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Old Vijay Merchant and the Tsunami

Famous first as star batsman and then captain, later familiar to millions of Indians as a fixture in the cricket commentary box, the late Vijay Merchant had a standard observation guaranteed to raise a smile the first few times one heard it: “Why can’t India play their second inning first?”

Heaven knows Merchant had occasion enough to ply this punchline. Cricket has just two innings to baseball’s nine and almost routinely, India would put in a disastrous first inning to teeter on the brink, before gaining an eleventh-hour redemption by some dogged and determined rear-guard action in the second inning. Unlike the first inning, where Indian batsmen would throw away their wickets in a showy display of a devil-may-care flashiness, the Second Inning would be a model of responsibility and care.

You could say it didn’t matter what was scored in each inning, because what counted ultimately was the aggregate. But it made a huge psychological difference to know that what should have been an easy victory or at least an even contest, was turning into a national nail-biter with an anguished population huddled around radio and television sets. Now you know why Indians empathized with John Kerry’s campaign.

To cricket lovers life is but a pale imitation of the game, and Merchant’s nostrum about getting it right the first time seems applicable in many situations: the wisdom of getting the homework finished by Friday night may be obvious in theory, but I suspect Sunday evening at many homes is still the scene of a last minute scramble capping a guilt-ridden weekend of furtive enjoyment.

All the same, Merchant may have been on the verge of another insight — namely that for us to rise to the occasion, we must first have an occasion to rise to. And so it is that some 3 billion dollars have now been pledged towards Tsunami relief (including sizable contributions from Australia, Japan — and, eventually, the United States — the last bringing to mind Winston Churchill’s remark that America will usually do the right thing — after it has tried everything else).

No doubt many billions of dollars will be spent on a Tsunami warning system, even though, if history is any guide, giant Tsunamis are rare in the Indian Ocean. But to people and politicians caught up in the moment, these are minor details.

Colin Powell and Jeb Bush (the latter’s inclusion – not to put too fine a point on it – an early testing of the waters for 2008?) are currently touring the East, doling out lots of commiseration and promises of cash. Surveying the damage, Powell felt moved to say that no battlefield he had encountered was any match for nature’s fury. For all his pretensions to be hailed the next George C. Marshall, Powell does not possess the honesty to point out the real difference — that wars, especially those of choice, are avoidable, whereas tsunamis are not.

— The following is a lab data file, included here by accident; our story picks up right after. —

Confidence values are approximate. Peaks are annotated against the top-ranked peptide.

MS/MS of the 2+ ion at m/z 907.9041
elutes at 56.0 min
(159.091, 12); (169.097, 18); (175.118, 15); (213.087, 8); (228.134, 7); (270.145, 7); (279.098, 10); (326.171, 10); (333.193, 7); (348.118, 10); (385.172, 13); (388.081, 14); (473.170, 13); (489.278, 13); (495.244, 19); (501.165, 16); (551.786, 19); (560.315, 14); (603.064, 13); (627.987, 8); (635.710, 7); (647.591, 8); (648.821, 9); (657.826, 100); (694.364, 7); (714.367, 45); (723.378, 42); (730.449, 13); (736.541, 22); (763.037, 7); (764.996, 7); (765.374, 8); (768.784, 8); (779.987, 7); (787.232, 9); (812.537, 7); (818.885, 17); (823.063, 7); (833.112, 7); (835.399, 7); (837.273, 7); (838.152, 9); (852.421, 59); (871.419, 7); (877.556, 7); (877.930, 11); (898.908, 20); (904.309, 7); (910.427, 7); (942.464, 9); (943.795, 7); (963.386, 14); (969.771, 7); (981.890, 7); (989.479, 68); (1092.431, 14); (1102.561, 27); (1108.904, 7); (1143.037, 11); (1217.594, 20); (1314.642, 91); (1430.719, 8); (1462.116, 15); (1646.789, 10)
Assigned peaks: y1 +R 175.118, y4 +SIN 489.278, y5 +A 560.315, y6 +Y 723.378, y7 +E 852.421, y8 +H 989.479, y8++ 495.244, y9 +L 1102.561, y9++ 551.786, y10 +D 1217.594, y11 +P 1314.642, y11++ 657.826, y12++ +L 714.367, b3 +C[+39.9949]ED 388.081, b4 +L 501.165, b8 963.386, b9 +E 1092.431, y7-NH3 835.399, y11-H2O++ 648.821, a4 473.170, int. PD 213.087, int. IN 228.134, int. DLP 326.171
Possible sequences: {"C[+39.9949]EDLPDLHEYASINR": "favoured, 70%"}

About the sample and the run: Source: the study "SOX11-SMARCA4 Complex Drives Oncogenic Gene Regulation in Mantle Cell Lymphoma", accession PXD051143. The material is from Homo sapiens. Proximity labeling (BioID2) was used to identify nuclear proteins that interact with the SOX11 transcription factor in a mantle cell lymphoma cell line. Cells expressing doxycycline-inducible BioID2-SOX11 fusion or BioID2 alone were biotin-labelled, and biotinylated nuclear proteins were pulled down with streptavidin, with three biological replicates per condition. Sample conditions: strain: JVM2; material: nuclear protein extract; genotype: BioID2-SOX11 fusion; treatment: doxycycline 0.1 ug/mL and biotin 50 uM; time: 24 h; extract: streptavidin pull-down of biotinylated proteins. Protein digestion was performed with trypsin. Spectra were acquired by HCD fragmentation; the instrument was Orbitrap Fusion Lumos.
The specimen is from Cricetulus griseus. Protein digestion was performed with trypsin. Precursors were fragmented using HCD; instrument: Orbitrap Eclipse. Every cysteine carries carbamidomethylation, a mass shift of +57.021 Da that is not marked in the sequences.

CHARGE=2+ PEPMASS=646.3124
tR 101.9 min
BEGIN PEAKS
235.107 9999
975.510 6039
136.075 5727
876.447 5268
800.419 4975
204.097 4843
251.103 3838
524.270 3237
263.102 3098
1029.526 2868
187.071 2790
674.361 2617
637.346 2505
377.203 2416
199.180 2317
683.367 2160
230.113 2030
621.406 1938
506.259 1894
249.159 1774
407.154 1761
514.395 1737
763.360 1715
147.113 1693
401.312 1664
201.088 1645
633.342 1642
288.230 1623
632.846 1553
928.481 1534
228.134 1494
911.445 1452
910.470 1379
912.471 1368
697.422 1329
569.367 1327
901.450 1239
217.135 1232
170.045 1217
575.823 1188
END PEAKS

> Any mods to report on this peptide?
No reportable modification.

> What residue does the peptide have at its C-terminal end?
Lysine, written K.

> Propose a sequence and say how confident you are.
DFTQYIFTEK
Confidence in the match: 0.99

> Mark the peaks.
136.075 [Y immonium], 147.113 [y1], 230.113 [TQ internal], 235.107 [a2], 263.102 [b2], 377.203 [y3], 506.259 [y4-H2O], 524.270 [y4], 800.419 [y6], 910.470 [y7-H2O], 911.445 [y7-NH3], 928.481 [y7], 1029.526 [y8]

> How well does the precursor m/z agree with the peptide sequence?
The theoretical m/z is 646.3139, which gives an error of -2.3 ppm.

Over on the internet there is much hand-wringing over what might have been done to prevent deaths in the 2 hour window of warning. We need not feel so badly. What, after all, did it avail us to be given even a whole year-and-a-half of warning? If Vietnam was the televised war, Iraq surely was the advertised one. Not one country broke off relations with the aggressors.

Nor are ‘official’ wars the only disasters known in advance. Writing in the New York Times this week, Nicholas Kristof estimated that around 165000 people die per month from malaria, 240000 from AIDS, and 140000 from diarrhea. That’s per month, in case you missed it. And that’s not counting genocides like Rwanda and Darfur.

While the outpouring of concern and coin is wonderful, let us not forget the man-made tragedies, many conceived, planned and executed with meticulous care, some even with the best intentions, all of which may not pack the visual wallop of a single monster wave towering over a row of palm trees as panic-stricken Western tourists scram, but that totally dwarf the Tsunami in the damage they cause.

NIRANJAN RAMAKRISHNAN is a writer living on the West Coast. His writings can be found on http://www.indogram.com/gramsabha/articles. His blog is at http://njn-blogogram.blogspot.com. He can be reached at njn_2003@yahoo.com.

 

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/>Niranjan Ramakrishnan is a writer living on the West Coast.  His book, “Reading Gandhi In the Twenty-First Century” was published last year by Palgrave.  He may be reached at njn_2003@yahoo.com.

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